This week's Parsha begins with a continuation of the list of responsibilities of the Leviyim, namely, the families of Gershon, Kehos, and Merari. In general, it was their job to take apart and carry the Mishkan every time the Jews traveled through the desert, until they were able to set up camp at a different location where they would then reassemble it. One of the notions that is found when examining the different jobs of the Leviyim is that when they were to carry the various Keilim, the vessels, of the Mishkan, particularly those which are positioned in close proximity to the Kodesh HaKodashim, the place in which the Shechinah was "contained," so to speak, those items had to be covered and not seen. The Torah warns "ולא יבאו לראות כבלע את הקדש ומתו," meaning, in effect, that if one sees the "holy things" when they are not covered, one will die (במדבר ד':כ').
How can we understand this? Why are we not allowed to look at these vessels; what is so special about them? Why, as alluded to in our Parsha (שם פסוקים כ"ה-כ"ו), were there always so many coverings on top of the Mishkan? Perhaps we may understand this by comparing the Mishkan, and what it represented, to Ma'amad Har Sinai, when Hashem appeared to Bnai Yisrael. The significance of Har Sinai is identified by Hashem's presence there on that special occasion; the significance of the Mishkan is similarly identified by Hashem's continued presence there. It is interesting to note that when the Pesukim describe Hashem involved in "גילוי שכינה," revealing Himself at Har Sinai, they relate that Hashem does so only in a somewhat hidden form, in the presence of smoke and fire, as the Posuk states, "והר סני עשן כלו מפני אשר ירד עליו ה' באש," "and Har Sinai was filled with smoke, because Hashem had come down on it in the form of a fire" (שמות י"ט:י"ח). Perhaps because at Har Sinai, when Hashem revealed Himself, it was only under the facade of a lot of smoke, the only reason that Bnai Yisrael were allowed to look upon the Shechinah was because it was in fact covered and hidden by the smoke. But if the Shechinah would have been revealed in its purest fashion, the people would undoubtedly not have been able to gaze upon it and live, as even Moshe himself was told later on, "לא יראני האדם וחי," "no person can see Me and live" (שם ל"ג:כ'). This is why Hashem had to cover His Shechinah in smoke. But in the Mishkan, there was no smoke. The Shechinah resided in the Kodesh HaKodashim on or near the various vessels, and was totally revealed, without obstruction. Consequently, it was forbidden for any mortal man to gaze at this, and even those vessels which had the presence of the Shechinah directly on or even near them, therefore had to be covered and hidden from view.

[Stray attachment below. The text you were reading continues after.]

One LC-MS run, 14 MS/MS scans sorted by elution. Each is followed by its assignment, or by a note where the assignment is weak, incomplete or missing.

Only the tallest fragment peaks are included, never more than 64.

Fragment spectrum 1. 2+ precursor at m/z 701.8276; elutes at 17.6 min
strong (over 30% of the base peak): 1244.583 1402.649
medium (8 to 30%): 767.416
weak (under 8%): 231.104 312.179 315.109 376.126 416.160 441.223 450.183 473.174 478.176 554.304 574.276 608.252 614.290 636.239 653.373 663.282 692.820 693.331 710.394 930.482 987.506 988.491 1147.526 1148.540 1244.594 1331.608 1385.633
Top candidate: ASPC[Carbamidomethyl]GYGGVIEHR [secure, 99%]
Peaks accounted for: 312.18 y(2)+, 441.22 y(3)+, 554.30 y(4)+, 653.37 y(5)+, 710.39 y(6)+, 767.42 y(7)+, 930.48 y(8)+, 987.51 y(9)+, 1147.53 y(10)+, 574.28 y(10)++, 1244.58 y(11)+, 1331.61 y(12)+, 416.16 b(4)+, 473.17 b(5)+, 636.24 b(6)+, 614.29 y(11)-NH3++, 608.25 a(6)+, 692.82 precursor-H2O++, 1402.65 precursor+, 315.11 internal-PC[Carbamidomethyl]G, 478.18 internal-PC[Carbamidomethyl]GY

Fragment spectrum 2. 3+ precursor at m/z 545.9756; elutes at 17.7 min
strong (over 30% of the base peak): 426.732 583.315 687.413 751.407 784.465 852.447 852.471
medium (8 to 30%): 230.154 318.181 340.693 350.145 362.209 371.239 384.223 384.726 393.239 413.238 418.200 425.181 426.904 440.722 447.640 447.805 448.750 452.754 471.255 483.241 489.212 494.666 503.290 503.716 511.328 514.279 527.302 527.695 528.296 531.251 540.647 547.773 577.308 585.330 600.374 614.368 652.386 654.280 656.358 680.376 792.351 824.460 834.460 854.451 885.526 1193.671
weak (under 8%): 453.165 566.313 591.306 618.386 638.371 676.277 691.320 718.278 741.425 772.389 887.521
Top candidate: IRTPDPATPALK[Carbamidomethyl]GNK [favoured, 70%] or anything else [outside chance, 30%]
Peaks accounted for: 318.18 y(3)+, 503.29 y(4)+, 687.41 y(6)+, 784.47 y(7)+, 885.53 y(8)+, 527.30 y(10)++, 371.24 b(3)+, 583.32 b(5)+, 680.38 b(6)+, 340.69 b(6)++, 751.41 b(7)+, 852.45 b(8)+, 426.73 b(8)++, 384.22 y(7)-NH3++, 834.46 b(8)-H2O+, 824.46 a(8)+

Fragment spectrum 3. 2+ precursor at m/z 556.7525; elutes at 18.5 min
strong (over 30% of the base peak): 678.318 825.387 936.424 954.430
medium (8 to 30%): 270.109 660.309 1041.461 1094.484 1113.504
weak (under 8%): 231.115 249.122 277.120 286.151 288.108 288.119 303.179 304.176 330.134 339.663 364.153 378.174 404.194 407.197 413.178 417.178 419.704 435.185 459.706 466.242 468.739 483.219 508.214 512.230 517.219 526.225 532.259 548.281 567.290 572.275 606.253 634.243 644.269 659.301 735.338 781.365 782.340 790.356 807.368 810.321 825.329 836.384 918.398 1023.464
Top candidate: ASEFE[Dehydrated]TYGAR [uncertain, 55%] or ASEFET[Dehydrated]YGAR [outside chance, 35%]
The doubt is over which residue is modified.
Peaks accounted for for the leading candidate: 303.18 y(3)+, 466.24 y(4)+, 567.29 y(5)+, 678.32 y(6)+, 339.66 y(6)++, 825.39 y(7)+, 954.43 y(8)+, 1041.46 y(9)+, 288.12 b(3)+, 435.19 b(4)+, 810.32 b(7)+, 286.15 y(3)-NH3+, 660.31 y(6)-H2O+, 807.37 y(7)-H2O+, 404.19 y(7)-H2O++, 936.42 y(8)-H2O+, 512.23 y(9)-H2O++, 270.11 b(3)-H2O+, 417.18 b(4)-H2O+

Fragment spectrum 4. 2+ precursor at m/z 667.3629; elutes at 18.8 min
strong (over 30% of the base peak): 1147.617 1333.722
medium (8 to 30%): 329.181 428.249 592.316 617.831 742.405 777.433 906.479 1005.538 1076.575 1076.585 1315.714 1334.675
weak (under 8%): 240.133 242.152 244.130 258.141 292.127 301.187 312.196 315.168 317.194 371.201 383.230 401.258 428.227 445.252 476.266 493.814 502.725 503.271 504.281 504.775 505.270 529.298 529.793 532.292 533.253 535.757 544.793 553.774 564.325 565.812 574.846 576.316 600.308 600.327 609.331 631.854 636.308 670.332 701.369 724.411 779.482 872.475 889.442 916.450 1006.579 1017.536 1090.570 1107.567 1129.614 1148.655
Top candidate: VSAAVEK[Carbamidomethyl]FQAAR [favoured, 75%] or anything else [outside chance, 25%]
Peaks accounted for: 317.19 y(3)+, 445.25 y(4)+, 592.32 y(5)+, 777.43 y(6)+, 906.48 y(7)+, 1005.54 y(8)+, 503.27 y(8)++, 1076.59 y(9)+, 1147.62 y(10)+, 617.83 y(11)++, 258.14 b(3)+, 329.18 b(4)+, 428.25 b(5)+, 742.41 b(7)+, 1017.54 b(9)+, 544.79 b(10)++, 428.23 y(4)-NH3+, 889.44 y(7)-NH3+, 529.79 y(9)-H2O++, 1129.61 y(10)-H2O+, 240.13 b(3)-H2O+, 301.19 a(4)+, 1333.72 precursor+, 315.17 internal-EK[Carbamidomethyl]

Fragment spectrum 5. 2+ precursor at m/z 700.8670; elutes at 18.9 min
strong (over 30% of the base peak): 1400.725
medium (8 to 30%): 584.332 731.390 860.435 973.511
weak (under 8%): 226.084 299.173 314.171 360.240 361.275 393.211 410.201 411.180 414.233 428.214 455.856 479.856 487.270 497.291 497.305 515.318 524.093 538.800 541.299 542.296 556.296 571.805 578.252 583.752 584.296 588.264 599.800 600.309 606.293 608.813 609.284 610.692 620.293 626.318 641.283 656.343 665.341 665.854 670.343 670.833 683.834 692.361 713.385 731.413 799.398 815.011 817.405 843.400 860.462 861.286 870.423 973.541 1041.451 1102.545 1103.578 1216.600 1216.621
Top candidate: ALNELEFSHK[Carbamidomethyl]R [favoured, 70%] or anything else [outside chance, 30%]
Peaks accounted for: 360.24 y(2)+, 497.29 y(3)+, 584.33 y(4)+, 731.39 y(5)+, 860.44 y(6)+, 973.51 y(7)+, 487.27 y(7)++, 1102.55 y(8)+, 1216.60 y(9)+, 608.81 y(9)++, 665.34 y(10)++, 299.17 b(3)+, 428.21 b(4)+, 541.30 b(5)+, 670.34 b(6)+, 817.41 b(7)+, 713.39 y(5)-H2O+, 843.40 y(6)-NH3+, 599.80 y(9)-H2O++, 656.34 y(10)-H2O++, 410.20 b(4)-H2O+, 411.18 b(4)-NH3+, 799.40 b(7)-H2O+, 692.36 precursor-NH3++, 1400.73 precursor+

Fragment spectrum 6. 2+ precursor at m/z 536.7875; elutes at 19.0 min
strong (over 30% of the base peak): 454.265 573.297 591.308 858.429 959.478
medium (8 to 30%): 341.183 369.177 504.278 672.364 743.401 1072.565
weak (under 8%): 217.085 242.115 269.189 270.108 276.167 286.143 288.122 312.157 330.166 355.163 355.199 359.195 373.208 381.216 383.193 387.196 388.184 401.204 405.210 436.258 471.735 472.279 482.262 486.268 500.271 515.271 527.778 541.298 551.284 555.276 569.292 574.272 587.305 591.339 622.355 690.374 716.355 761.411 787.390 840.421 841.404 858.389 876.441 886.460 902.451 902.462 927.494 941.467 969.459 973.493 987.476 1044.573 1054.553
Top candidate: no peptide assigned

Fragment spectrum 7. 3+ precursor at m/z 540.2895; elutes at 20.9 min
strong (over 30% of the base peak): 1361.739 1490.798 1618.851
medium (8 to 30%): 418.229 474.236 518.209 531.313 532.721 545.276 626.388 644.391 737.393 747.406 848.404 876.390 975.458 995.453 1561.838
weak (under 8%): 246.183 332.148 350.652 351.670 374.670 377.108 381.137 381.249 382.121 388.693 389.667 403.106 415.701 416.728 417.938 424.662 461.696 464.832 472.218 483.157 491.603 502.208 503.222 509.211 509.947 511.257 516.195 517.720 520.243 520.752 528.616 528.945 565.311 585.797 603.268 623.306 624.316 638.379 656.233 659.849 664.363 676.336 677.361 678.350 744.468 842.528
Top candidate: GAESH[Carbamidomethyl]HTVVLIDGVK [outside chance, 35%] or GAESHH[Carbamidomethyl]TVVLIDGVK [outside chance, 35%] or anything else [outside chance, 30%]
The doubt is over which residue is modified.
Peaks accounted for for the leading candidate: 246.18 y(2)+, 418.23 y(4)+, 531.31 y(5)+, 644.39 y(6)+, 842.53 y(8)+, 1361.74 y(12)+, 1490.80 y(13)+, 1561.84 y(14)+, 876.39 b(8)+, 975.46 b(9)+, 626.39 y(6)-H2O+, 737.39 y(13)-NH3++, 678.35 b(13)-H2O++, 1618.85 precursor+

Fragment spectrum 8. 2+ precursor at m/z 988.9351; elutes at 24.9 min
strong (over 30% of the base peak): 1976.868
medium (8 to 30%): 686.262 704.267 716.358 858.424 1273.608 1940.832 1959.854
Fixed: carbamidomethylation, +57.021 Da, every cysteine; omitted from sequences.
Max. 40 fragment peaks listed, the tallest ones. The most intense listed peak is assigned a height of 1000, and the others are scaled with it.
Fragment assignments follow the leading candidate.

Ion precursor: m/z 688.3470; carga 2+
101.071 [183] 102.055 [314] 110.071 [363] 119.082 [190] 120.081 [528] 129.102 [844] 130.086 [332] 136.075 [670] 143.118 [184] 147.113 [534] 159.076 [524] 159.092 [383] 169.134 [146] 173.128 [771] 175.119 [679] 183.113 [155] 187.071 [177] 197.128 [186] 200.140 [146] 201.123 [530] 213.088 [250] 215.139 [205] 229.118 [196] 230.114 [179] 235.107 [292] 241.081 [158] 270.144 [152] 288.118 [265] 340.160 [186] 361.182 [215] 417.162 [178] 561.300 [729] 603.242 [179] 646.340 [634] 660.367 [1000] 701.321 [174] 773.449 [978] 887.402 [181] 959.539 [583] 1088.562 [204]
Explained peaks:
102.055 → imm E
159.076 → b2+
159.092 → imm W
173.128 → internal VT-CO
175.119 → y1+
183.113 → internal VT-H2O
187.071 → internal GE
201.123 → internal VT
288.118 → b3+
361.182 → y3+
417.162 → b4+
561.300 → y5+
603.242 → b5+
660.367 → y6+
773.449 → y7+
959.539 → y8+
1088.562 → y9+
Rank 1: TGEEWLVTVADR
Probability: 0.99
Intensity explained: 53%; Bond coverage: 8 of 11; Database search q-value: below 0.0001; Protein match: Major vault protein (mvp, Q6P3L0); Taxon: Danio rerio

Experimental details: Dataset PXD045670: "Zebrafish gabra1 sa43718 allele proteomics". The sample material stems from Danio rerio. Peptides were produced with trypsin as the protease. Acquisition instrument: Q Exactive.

This idea may also perhaps explain the interesting practice of the Kohein Gadol during his yearly visit to the Kodesh HaKodashim on Yom Kippur. In the midst of the day's Avodah, the Kohein Gadol walks backwards into this holiest of all rooms, takes the Ketores, the incense, and burns it on the Mizbeiach, and leaves, and only a little later comes back to do the rest of the Avodah. Why does he first go in backwards and burn the Ketores? Some suggest that it is because the Ketores, the incense, when burnt, creates a lot of smoke. Even the Kohein Gadol, due to the intense concentration of the Shechinah in the Kodesh HaKodashim, is not allowed to look upon the pure, unobstructed Shechinah. The Kohein Gadol must therefore first go in backwards (so as not to see anything), and burn the Ketores (which creates a lot of smoke), so that when he comes back later, the room will be full of smoke, and he may then look upon the Shechinah and do the rest of the Avodah, for the Shechinah then is hidden in smoke, just as it was on Har Sinai.
Based on this idea, it may be possible to suggest that the Mishkan was actually greater than Har Sinai, for the Mishkan contained the pure, unadulterated Shechinah, while at Har Sinai, the Shechinah was covered with smoke. Perhaps, then, Har Sinai might have been intended only as the source of our relationship with Hashem, as we signed a Bris (covenant) with Him there (עיין שמות כ"ד:ד'-ח'), but Har Sinai in no way represented the apex or the pinnacle of our relationship with Hashem, for the Mishkan had a higher status. In the Mishkan, Hashem's relationship with Bnai Yisrael (by means of the Shechinah which dwelled therein) was not only maintained, but was greatly amplified and expanded, as seen by the fact that the presence of the Shechinah there was pure and unadulterated, and did not need to be covered by smoke. Only from the outside did the Shechinah have to be covered with the various coverings that rested on the Mishkan, and only when moving did the special vessels have to be covered. But on the inside, when the Mishkan was in operation, the Shechinah was there and visible.